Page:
Clinical evaluation and reasoning skills are critical to allowing me to answer Lorimer’s great question: “How dangerous is this really?” I need to answer that question to a significant degree of certainty for myself before I could ever begin to successfully convince the patient that “nothing dangerous is occurring here”.
The clinical wizards that you mentioned not only had good hands, they were also phenomenal communicators who were able communicate with patients on levels that I envied and tried to emulate. In hindsight, that ability to communicate might have been the most powerful skill that they taught me.
Whatever skill level I attained, I worked damned hard to get there. As my practice changed during the last decade, I realized that I had to work even harder to produce the conceptual change needed to grasp this neural plasticity thing, to change old language patterns and entrenched behaviors, and finally let go of some deeply held beliefs. In many ways, learning the manual skills was much easier than becoming proficient in the skills that I needed for this new world.
David, I have decided to spend much more time fly-fishing. Where does your future lead you? JohnB
Hi John, I agree with you on the modulation issues concerning manual techniques however I do believe that joints are allowed to be stiff and tissues “boggy”. Reversing that with good old fashioned ” Hands on” has to influence how the brain ways up the world. Maybe a small player but maybe a big perpetuater?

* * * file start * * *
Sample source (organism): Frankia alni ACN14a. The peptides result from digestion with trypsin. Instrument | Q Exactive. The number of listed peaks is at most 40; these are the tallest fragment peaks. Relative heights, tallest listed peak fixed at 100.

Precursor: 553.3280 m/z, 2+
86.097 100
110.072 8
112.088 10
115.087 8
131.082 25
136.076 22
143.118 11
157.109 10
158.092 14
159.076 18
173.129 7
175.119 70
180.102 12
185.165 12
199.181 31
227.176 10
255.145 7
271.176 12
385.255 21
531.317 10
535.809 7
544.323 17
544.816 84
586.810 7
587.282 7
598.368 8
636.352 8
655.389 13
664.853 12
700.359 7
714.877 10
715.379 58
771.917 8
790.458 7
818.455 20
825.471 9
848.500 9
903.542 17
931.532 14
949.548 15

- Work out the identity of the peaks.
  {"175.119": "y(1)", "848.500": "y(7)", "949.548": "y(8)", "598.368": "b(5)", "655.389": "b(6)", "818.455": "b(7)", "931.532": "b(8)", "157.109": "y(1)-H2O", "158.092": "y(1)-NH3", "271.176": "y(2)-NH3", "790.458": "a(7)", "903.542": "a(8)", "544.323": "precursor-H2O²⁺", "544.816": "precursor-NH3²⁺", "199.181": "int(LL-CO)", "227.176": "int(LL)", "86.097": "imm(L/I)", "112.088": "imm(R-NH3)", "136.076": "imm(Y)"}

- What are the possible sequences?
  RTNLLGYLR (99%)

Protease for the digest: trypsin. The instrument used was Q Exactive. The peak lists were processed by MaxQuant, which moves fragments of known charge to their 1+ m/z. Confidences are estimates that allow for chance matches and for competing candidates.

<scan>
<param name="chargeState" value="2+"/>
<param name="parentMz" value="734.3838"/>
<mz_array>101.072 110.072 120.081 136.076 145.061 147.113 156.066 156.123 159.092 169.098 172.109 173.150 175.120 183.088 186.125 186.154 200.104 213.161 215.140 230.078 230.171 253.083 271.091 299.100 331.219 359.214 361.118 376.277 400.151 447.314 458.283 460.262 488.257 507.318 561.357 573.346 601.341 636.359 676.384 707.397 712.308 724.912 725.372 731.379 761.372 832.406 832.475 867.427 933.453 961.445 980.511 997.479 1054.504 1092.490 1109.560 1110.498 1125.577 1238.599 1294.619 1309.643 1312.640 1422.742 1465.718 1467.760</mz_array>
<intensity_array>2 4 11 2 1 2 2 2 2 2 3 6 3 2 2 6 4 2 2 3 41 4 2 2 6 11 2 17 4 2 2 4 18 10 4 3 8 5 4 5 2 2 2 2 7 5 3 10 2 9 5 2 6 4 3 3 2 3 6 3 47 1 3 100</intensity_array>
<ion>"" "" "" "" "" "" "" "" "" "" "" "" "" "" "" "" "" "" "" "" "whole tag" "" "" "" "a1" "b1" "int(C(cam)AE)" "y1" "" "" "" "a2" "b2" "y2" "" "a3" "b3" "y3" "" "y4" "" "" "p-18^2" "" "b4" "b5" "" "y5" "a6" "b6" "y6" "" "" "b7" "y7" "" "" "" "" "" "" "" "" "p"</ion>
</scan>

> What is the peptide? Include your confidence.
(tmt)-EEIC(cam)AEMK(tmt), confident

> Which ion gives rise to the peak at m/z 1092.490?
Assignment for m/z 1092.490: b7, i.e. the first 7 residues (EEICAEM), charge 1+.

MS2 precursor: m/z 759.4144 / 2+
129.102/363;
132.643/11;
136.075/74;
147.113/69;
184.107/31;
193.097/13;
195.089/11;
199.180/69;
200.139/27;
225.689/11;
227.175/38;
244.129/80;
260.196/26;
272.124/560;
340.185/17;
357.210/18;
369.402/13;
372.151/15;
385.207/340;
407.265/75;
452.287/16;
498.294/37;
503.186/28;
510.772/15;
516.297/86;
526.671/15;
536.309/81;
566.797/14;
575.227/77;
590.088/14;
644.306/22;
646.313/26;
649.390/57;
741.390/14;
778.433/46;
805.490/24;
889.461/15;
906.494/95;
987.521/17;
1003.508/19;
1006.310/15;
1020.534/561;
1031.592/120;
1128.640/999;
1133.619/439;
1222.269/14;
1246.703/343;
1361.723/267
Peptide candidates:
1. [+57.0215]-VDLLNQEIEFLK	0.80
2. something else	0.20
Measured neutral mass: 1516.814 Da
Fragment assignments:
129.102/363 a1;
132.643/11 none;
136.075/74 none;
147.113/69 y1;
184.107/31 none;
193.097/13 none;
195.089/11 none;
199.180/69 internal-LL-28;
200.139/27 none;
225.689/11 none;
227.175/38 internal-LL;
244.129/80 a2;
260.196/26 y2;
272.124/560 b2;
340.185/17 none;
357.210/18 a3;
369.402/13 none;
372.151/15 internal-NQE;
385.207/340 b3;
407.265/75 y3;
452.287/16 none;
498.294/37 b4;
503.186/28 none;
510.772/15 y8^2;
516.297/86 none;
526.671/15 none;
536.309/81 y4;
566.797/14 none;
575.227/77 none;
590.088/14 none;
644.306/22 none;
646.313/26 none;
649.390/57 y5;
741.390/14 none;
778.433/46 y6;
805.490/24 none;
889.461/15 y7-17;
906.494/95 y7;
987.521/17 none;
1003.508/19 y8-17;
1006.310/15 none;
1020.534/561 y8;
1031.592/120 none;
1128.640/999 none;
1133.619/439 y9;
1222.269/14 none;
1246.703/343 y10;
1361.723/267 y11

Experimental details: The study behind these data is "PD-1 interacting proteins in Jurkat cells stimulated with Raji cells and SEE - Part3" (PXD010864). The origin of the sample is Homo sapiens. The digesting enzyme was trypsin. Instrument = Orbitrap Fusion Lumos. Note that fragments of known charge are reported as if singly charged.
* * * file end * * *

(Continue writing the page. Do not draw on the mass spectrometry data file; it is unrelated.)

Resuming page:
It was from those guys that I learnt to listen, a vital clinical skill.
I’m not a fisherman but I am learning to take time off having entered into my 46th clinical frontline position. I’m going for the big fifty 🙂
Good for you. I’m looking for that big salmon.
Great title and content. I’m interested to know a little more detail on the changes on the techniques you utilised with Mrs Delight. Also, what your retrospective thoughts are on the relative contributions of central, peripheral and nociceptive mechanisms in the case?
I noticed NOI are soon running a course on predictive processing and pain in London, so assume terms like the Bayesian brain, free energy, generative models and predictive processing are soon going to be in vogue.
Relating this to your post, utilising response to manual therapy to aid the diagnostic /rehabilitative process IFritz & Wainer 2001), similar to utilising pattern recognition in clinical diagnosis, are potentially aspects of a predictive processing model in physiotherapy practice (Seth 2014; Doody & McAteer 2002)?
Doody C, McAteer M. Clinical reasoning of expert and novice physiotherapists in an orthopaedic outpatient setting. Physiotherapy. 2002; 88: 258-268
Fritz & Wainer.2001. Examining diagnostic tests: An evidence based perspective. Physical Therapy. 2001; 81: 1546-1564.
Seth A. A predictive processing theory of sensorimotor contingencies: Explaining the puzzle of perceptual presence and its absence in synaesthesia. Cognitive Neuroscience. 2014; 5: 97-118.
Hi Max, And thank you for your comments. In answer to your first question it isn’t about which technique to use, any tool that fits will do if the clinical reasoning is right.
As to the second point of which players are more important the final experience is a team effort and all members deserve equal attention.
On the third point I know too little to comment…